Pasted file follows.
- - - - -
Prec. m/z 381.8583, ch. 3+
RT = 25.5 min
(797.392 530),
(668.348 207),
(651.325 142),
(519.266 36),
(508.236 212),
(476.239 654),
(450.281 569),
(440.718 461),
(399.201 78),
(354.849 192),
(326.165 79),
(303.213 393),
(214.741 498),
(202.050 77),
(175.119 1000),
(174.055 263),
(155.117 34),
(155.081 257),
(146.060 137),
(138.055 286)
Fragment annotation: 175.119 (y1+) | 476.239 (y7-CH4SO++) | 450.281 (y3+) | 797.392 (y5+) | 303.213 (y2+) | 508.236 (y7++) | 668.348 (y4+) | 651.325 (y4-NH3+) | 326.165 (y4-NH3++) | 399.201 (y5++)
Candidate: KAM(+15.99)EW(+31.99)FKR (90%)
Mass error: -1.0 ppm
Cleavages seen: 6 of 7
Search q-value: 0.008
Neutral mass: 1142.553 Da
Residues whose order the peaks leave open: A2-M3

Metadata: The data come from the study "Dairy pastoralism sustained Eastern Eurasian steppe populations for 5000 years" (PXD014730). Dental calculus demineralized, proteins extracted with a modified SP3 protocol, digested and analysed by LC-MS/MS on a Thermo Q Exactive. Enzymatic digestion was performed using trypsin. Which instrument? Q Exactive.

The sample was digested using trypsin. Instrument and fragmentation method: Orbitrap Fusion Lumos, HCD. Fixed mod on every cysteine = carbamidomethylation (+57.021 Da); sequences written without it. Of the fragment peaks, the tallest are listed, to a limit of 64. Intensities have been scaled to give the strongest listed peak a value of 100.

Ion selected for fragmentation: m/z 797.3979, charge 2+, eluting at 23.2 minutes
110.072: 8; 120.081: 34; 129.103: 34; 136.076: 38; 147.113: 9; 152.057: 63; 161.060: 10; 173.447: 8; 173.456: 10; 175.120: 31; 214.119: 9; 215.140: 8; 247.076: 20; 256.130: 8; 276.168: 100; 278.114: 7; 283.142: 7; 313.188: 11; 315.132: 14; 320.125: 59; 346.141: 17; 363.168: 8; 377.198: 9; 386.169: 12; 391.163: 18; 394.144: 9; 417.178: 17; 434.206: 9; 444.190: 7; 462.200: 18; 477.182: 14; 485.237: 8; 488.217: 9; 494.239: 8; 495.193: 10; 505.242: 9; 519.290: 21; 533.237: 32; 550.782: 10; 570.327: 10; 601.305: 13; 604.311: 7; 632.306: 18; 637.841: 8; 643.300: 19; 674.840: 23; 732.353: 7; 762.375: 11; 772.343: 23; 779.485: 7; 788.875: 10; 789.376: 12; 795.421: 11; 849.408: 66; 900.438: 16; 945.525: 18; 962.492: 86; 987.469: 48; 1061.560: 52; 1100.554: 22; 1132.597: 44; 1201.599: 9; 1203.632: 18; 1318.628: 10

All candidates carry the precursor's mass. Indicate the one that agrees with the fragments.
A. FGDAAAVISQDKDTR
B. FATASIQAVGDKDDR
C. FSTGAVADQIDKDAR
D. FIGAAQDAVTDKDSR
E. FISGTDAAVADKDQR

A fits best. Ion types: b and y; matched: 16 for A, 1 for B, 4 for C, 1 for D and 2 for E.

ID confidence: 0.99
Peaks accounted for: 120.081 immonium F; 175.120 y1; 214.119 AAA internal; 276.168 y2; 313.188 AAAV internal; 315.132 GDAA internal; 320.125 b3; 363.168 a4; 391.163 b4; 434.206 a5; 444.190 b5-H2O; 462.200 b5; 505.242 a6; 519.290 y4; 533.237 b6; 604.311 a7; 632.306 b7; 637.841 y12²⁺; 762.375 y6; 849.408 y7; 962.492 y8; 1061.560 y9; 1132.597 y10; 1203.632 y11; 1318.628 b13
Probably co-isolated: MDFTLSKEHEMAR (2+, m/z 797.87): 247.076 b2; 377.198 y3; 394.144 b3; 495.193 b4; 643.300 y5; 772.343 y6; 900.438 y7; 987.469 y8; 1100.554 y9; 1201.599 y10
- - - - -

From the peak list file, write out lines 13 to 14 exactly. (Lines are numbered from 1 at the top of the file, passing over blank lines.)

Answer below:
(326.165 79),
(303.213 393),